He presented a statement of the Women Title Holders that said that native people can freely exercise their right to free transit at the northern border as established under the 1794 Jay Treaty. The statement read that under the treaty, as well as the colonial-era Two Row Wampum Agreement, members of the Haudenosaunee/Six Nations Iroquois people “at all times we are free to pass and repass by land or inland navigation [or by air] onto our territories, that we are free to carry on trade and commerce with each other, that we shall not pay any duty or import whatever, that we are free to hunt and fish anywhere on our vast territory, and that we shall have free passage over all toll roads and bridges.”
Native Nations Against the Wall
During the summit, Tohono O’odham described how Border Patrol intrude into the homes of elderly O’odham without permission, hold people at gunpoint and ask for papers, and throw garbage in sacred sites on their patrols. Tohono O’odham described harassment by Border Patrol, including being tailgated in the vehicles, spotlighted in their homes, and held at gunpoint while being asked for papers on tribal land.
“As far as I am concerned the United States Border Patrol is an occupying army. If we were truly a sovereign nation, we would not have an occupying army on sovereign land,” Wilson stated. He pointed out that the Border Patrol’s “occupying army” has a military camp two miles north of the international border on Tohono O’odham tribal land in Arizona.
Wilson said O’odham, too, are migrants and most have moved about looking for work during their lives. Many of those dying in the desert are indigenous peoples, from Chiapas, Guatemala, Honduras, and other countries in Central and South America. “Where is our moral outrage?” Wilson asked the gathering. “We collectively in the social justice community turn away and let our brothers and sisters die.”
Summit participants pointed out that the Tohono O’odham Nation law criminalizes transporting migrants, including a fine for the first offense and jail time for second offense. Means pointed out that in the event that a migrant was dying in the desert, an O’odham on tribal land would be charged with a crime for transporting the migrant to a hospital.
Angelita Ramon, Tohono O’odham, described how her son, 18-year-old Bennett Patricio, Jr., was run over and killed by the Border Patrol on April 9, 2001 in a deserted area of tribal land. Ramon, and Patricio’s stepfather Irvin Ramon, said they believe Patricio witnessed a possibly illicit transfer of items by Border Patrol agents and was intentionally run over. The family’s case against the Border Patrol is proceeding on federal appeal to the Ninth Circuit.
“I’m here to let everyone know about the Border Patrol and how they killed my son,” Angelita told the summit. She said the truth of what happened that night has still not been revealed.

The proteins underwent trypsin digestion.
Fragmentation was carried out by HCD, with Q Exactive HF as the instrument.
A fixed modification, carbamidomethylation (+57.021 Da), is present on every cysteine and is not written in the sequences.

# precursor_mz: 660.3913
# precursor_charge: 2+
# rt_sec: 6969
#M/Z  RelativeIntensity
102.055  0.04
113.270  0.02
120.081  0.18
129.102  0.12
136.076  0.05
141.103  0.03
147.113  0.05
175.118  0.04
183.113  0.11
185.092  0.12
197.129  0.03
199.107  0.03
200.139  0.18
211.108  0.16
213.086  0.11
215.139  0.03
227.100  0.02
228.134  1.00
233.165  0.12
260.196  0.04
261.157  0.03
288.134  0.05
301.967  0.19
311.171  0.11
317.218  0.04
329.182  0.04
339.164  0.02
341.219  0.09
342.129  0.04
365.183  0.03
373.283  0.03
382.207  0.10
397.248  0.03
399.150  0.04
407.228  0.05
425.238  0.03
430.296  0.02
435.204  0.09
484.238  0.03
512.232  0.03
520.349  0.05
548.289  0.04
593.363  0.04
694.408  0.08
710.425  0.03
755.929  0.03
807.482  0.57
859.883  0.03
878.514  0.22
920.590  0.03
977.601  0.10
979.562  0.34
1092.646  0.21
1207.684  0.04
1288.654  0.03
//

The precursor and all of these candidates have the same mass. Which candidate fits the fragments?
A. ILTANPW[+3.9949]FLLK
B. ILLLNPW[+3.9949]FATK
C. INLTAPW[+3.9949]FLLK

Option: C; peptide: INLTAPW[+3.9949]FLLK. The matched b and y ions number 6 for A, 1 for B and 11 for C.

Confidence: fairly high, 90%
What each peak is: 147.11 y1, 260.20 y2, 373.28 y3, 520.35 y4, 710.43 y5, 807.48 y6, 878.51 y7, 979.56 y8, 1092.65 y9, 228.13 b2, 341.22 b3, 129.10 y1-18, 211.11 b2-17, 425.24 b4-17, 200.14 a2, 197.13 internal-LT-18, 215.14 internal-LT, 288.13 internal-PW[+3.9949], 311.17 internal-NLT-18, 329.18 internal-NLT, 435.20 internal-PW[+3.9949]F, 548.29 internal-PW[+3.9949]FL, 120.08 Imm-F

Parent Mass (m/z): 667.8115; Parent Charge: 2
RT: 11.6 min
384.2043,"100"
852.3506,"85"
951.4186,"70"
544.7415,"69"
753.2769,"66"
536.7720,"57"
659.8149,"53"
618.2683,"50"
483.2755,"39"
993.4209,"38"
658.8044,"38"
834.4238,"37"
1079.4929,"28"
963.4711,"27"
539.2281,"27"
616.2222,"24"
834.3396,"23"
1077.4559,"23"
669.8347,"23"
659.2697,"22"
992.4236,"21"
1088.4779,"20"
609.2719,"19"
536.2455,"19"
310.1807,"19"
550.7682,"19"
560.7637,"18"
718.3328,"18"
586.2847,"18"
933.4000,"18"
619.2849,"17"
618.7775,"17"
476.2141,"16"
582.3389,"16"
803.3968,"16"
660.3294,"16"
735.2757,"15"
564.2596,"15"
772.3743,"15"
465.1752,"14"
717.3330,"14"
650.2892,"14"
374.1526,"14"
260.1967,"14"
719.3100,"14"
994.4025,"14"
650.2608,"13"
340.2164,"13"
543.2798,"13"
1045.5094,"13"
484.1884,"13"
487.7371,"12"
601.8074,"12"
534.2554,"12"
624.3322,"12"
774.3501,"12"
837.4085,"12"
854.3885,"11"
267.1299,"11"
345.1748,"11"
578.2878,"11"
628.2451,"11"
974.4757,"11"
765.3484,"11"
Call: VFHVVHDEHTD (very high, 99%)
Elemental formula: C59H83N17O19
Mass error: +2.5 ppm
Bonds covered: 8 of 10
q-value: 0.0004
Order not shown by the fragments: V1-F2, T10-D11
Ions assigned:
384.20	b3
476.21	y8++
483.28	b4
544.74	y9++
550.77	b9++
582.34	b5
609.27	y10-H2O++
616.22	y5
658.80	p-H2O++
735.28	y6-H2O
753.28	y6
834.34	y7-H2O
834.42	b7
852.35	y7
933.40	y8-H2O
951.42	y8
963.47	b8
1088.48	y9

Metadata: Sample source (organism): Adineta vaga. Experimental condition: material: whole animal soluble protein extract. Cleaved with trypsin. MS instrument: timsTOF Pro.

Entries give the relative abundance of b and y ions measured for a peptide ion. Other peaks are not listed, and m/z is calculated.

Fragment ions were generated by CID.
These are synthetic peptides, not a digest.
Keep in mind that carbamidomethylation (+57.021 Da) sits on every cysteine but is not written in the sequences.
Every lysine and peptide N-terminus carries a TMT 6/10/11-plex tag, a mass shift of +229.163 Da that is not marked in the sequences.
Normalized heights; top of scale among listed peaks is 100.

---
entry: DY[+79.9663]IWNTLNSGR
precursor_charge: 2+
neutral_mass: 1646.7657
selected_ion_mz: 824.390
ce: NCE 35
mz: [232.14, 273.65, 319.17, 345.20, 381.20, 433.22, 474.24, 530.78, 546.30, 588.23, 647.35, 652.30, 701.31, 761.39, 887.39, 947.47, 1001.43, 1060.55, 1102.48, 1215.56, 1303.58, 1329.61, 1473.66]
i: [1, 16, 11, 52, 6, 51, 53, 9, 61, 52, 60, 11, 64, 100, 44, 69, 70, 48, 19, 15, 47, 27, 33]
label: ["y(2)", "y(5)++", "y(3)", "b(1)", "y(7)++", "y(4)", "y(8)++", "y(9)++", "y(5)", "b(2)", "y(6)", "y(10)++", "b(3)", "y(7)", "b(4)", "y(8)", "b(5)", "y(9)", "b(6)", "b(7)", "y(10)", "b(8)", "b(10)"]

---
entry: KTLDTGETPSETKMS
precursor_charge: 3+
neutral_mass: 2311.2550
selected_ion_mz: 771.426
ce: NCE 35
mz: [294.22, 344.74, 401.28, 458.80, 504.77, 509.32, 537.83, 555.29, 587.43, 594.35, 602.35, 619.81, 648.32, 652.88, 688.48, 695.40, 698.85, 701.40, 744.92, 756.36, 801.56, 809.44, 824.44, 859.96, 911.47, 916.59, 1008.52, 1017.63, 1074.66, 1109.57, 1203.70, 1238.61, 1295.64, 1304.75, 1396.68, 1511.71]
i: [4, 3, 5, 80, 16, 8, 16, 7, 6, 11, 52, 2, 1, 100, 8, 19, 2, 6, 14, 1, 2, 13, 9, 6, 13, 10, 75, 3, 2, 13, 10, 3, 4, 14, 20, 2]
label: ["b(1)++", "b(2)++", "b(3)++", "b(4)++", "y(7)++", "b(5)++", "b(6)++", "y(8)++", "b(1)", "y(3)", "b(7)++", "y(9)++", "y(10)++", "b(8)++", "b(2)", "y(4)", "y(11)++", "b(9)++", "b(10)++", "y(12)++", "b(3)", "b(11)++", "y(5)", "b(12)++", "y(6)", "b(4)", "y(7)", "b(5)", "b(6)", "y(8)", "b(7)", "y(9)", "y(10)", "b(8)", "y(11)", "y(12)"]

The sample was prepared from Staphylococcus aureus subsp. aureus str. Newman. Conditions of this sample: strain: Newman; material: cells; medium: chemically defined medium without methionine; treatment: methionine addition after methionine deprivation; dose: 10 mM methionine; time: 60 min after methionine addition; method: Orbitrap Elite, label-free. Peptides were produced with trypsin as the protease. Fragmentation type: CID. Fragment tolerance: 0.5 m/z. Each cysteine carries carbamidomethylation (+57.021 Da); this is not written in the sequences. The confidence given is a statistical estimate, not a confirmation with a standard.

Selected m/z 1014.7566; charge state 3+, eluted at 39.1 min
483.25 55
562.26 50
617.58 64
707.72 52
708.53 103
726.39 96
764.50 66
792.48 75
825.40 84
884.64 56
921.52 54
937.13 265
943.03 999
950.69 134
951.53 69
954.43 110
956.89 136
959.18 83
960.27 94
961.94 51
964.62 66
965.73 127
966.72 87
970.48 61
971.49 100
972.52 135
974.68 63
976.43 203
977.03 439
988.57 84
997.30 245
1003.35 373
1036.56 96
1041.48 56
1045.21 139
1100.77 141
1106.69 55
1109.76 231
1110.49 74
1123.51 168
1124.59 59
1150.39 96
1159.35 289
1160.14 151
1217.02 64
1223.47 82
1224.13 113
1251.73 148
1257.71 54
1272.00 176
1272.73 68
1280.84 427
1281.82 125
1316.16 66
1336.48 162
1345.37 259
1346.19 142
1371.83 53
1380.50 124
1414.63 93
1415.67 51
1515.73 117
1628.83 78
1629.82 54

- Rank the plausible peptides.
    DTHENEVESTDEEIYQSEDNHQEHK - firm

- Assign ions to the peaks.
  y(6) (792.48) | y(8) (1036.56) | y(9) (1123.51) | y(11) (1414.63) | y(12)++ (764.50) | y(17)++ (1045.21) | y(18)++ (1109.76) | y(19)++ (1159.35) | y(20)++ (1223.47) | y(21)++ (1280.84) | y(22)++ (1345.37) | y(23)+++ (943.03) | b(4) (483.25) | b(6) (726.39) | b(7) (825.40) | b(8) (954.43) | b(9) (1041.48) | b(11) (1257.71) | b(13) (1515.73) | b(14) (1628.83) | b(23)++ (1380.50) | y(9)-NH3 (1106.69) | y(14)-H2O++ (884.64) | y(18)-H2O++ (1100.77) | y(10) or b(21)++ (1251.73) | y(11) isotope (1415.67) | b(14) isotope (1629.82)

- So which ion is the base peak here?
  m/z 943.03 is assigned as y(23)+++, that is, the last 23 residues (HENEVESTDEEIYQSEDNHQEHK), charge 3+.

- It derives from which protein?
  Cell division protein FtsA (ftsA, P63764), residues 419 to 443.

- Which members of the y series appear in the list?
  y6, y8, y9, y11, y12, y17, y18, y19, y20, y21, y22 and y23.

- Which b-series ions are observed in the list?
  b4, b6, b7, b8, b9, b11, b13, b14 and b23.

Jimbo Simmons, member of the International Indian Treaty Council, said, “The Border Patrol is a death squad. They are operating like they do in Central and South America, because no one can hold them accountable.”
Manny Pino of Acoma Pueblo said indigenous people all along the border are affected by the militarization. “As indigenous people, we didn’t draw lines on the land,” Pino told the summit. “It was all our Earth Mother.”
Pino said the militarization of the border and the manipulation of truth follows in the pattern of the 1934 Indian Reorganization Act, which established systems of government that were “shoved down the throats” of Indian people.
Now, Pino said, the U.S. government is telling the Tohono O’odham Nation that if the tribe does not allow the military on their lands, their federal funding will be cut off.
Pino added that nationwide, some American Indian people are being caught up in racist attitudes toward migrants. This reflects a tactic that the U.S. government has long used to divide the people, he noted, citing the example of the so-called Navajo and Hopi land dispute.
He said that it is important for Indian people to recognize the real enemy. “It is George Bush, Homeland Security, the Patriot Act, and the people who want to tap our phone lines,” Pino concluded.
Reflecting the comments of many in the border area, Pino said a border wall would not stop the people from coming across. “The ‘Tortilla Curtain’ will be torn. The real challenge for indigenous peoples is to ‘decolonize’ the mind.”
One Man Makes a Difference
The Baboquivari District on Tohono O’odham lands has one of the highest rates of migrant deaths on the border. Mike Wilson, Tohono O’odham, has challenged the Tohono O’odham Nation to become “morally responsible,’ and take actions to prevent deaths on tribal lands.